Consulate |

Young in Niamey

by Peter Gaff

edited by Rachel Morgenstern-Clarren

This all happened when Moustapha was young in Niamey, he’d just begun school, certainly he hadn’t finished more than one or two years. For months they’d been building in the lot next to his family’s, erecting high walls with barbed wire across the top, setting gates in the walls for the passage of cars and people. While they were building, a security guard took up residence out front, and although Moustapha recognized the employers of many guards in the neighborhood according to their uniforms, he couldn’t place this man’s tan shirt with a camel embroidered on the sleeve, or his brown pants with its matching brown cap and black boots. He asked Abdoulaye’s father, who was a guard himself for Royal Securité—or maybe he didn’t ask him, maybe it just came up naturally in the course of things—and Mr. Hamza told him, “Don’t you know that’s a guard for the American embassy?”

“They’re moving the embassy here?” he asked, and many people laughed then, there were always a lot of people within earshot, and he felt embarrassed and wanted to run back across the street to his family’s compound. “It’s a house for an American,” Mr. Hamza explained. “Someone who works at the embassy.”

At the time, Moustapha hadn’t the faintest idea what went on at an embassy, but the thought of having an American for a neighbor interested him, perhaps primarily because the American was certain to be rich, as he knew all Americans were, and thus there might be gifts, maybe even a bicycle or a football jersey. But mostly he forgot about it, even as the construction continued for several months, because he was young and life was taken up by the usual things, school and football and his friends. Back then, he ran with Abdoulaye, Raissa, Raissa’s older brother Musa, Boubé, and Mahamadou. They were just kids, but they felt as if they owned Koura Kano, they spilled all over the neighborhood at all hours of the day, they knew everyone and everyone knew them.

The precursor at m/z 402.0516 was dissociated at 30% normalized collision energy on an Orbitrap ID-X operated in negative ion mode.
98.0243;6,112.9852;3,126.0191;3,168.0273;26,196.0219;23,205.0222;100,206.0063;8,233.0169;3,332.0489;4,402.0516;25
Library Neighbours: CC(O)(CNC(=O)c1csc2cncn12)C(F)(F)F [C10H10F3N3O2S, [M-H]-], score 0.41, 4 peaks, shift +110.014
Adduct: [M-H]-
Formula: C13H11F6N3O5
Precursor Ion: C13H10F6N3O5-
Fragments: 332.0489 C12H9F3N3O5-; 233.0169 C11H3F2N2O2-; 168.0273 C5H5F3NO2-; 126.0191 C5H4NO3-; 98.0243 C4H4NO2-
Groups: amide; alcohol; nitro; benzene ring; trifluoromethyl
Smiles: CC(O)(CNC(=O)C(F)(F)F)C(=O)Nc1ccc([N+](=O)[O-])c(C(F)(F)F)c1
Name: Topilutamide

Moustapha would later look back on those days with great fondness, because he had had a freedom then that he took for granted, one that would quickly dissipate in subsequent years. He never wore shoes, often disdained a shirt as well, and school hadn’t been very taxing then—he almost never had had homework, because the teachers knew that most of the students didn’t have a light to work under at night. He had also been too young for his mother to give him any heavy chores, just fetching this and that from time to time, unlike his sisters who had had to pound millet, fetch water, and mind the goats like they were still in the village. In short, little was demanded of him, and he likewise demanded little of himself, save the constant pursuit of play, of fun.

So in spite of his family’s poverty—they didn’t even have a proper shelter, just some stick-frame structures covered all over with woven-reed mats, and pieces of tarpaulin, pagne, and corrugated sheet metal if they could find it—and even though his father was away in Côte d’Ivoire earning money, it had been a happy time. Obviously they hadn’t known then that his father would never return.


He remembered trying to catch a glimpse, from time to time, of what was going on behind those high walls. He and Abdoulaye occasionally played across the street from the construction site, among the soon to be deployed piles of sand and rocks, and every so often workers emerged from the gate to hunt down materials or to go home for their lunches or to urinate in the street. He remembered leaping up at the sound of the gate opening, the awful, grinding sound of a door poorly hung, and scurrying with Abdoulaye to sneak a look before it shut again. The guard didn’t like this, he chased the boys off with words as harsh-sounding as the gate.Get out of here, you little rats, he said. What did I tell you?